In their new book, Repeatability, Bain & Co partners Chris Zook and James Allen show that the small percentage of companies that are able to sustain profitability over long periods do so because they are able to control growing complexity which slows them down. These leading companies have repeatable models that allow the company to react to new situations in a systematic way.
Zook and Allen write in the Harvard Business Review:
Our findings show that the simplest strategies, built around the sharpest differentiations, have hidden advantages not only with customers but also internally, with the frontline employees who must mobilize faster and adapt better than competitors. When people in an organization deeply understand the sources of its differentiation, they move in the same direction quickly and effectively, learning and improving the business model as they go. And they turn in remarkable performance year after year.
Easier said than done. The three steps that are the recipe for success: 1) a well-differentiated core that is well understood, 2) a short list of non-negotiable business practices, and 3) robust learning and feedback loops, are the very places where strategy execution breaks down. After the intense efforts to evaluate and refine your company’s strategy for success, leadership often falls short on the implementation. It is in the nuts and bolts of making the plan operational where good strategies get bogged down.
Our work in values and culture has shown that there are three core areas, represented by three critical values, which must be effectively managed if an organization’s strategy will succeed to moving from the boardroom to the field.
Zook and Allen call for a “well-differentiated core.” Whether the strategy is narrowing the company’s focus to sustain strong product and service differentiation, or reorganizing to better manage costs, how much effort has truly been made to ensure that everyone is on board? Research has shown that in the 10 percent of companies that have achieved more than modest levels of profitable growth over a decade, there is clarity from top to bottom as to what the company stands for and how it will succeed. From Apple to IKEA, employees and customers know exactly what the company stands for. What are you doing to ensure that your employees are engaged and committed? Are the values of your people aligned with your organization’s mission and goals?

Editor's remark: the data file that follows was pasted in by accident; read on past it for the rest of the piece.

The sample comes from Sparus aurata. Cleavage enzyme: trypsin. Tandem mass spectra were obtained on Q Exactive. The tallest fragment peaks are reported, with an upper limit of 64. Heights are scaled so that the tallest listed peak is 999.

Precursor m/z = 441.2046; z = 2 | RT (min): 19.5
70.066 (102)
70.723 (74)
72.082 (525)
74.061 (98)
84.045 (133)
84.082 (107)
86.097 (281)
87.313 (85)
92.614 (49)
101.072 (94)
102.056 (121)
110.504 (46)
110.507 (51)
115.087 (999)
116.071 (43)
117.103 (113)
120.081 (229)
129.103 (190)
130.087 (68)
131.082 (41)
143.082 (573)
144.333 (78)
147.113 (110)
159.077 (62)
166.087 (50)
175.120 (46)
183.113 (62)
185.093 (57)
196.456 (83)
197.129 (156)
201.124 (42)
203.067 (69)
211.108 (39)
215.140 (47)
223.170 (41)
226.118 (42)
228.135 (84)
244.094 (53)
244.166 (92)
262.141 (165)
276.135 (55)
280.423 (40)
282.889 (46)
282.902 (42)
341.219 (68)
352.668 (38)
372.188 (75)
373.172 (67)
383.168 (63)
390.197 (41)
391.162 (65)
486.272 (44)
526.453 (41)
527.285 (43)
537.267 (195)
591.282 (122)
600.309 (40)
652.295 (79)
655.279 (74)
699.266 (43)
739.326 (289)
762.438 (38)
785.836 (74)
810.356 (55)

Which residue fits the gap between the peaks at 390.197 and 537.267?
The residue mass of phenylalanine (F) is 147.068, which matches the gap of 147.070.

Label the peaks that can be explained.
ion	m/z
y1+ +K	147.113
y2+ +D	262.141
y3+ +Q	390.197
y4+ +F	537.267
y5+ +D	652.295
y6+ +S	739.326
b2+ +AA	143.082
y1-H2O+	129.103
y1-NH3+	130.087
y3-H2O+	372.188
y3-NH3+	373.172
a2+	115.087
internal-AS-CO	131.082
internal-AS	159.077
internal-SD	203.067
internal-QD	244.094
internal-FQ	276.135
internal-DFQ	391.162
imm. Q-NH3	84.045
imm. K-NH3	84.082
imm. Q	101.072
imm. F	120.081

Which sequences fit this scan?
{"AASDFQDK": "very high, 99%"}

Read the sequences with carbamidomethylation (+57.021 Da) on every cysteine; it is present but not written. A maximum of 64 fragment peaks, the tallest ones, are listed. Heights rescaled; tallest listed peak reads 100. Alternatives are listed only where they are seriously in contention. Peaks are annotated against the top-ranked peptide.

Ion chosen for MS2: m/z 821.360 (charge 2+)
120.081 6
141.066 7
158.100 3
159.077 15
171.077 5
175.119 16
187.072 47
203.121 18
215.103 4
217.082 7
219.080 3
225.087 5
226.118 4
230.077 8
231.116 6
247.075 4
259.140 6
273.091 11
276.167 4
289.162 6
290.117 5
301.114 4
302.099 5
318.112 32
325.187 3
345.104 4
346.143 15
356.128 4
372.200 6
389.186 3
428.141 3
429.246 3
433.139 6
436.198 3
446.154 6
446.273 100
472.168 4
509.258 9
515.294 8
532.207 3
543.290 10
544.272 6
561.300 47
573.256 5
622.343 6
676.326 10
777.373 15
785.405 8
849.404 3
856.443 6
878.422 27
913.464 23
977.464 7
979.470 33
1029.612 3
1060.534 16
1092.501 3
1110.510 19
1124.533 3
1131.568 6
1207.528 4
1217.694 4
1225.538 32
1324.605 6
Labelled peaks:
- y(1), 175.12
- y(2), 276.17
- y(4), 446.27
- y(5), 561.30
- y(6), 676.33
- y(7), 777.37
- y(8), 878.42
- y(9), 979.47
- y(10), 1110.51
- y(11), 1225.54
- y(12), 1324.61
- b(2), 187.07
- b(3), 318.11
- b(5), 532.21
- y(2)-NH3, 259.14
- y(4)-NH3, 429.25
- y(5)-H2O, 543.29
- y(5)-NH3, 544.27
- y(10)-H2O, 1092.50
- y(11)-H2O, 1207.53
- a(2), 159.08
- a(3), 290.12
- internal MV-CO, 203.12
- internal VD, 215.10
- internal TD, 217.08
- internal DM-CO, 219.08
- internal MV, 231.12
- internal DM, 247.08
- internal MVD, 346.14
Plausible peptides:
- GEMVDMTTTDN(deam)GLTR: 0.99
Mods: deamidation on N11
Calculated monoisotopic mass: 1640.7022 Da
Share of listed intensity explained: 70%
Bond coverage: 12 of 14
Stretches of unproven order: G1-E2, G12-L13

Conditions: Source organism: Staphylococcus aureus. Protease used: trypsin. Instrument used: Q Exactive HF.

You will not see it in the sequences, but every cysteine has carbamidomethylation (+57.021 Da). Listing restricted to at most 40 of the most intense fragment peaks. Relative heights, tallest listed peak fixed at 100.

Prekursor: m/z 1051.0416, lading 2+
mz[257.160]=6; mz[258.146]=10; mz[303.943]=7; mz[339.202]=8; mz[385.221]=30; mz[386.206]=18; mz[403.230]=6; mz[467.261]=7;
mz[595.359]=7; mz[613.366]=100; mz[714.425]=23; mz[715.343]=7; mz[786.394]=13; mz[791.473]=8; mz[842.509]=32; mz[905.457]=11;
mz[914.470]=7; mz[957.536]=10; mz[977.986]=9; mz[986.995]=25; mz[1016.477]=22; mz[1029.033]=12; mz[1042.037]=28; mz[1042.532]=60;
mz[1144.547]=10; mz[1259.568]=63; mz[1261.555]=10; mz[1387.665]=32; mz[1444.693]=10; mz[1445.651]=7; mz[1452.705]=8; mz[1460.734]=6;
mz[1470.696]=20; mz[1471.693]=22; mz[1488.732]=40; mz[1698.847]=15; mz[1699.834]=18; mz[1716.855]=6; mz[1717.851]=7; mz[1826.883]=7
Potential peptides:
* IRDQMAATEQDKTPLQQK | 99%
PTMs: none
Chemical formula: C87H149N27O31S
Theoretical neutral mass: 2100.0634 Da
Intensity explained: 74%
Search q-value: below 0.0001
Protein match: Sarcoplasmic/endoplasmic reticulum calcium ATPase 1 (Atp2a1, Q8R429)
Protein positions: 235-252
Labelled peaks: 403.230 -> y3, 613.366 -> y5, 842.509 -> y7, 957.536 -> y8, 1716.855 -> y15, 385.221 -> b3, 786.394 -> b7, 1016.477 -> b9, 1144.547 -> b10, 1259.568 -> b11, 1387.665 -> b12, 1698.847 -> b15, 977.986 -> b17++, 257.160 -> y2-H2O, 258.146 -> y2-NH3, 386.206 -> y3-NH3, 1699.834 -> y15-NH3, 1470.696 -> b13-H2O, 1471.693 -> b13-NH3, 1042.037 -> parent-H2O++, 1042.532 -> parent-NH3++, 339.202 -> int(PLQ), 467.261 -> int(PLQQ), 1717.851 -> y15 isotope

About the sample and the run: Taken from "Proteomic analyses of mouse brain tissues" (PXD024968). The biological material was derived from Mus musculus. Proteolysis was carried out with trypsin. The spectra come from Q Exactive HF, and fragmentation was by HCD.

According to the Bain research, companies with repeatable models translate their strategies into a few simple values and business practices that everyone can understand and use to shape decisions and actions. Discipline in execution requires everyone to be on the same page. Consistency and predictability in how everyone does their job is essential. So make it simple. Work with leaders all the way down to front line supervisors to develop a very short list of business practices that become non-negotiable. There must be clearly understood consequences for not following these steps. Consistency and fairness is a critical foundation for commitment.
Things change quickly and companies must adapt. A learning organization that can gather inputs and self-correct must be built on a foundation of trust. Employees at all levels must first embody values that support collaboration, teamwork and innovation. And then the organization must be self-aware to know where and when those values are repressed and challenged.
Measuring and managing these three “power values” will ensure that great strategies can sustain great companies.
David Gebler is the President of Skout Group, LLC, business advisors helping global organizations measure and manage culture-based risks to performance. David’s book The 3 Power Values: How Commitment, Integrity and Transparency Clear the Roadblocks to Performance is available from Jossey-Bass.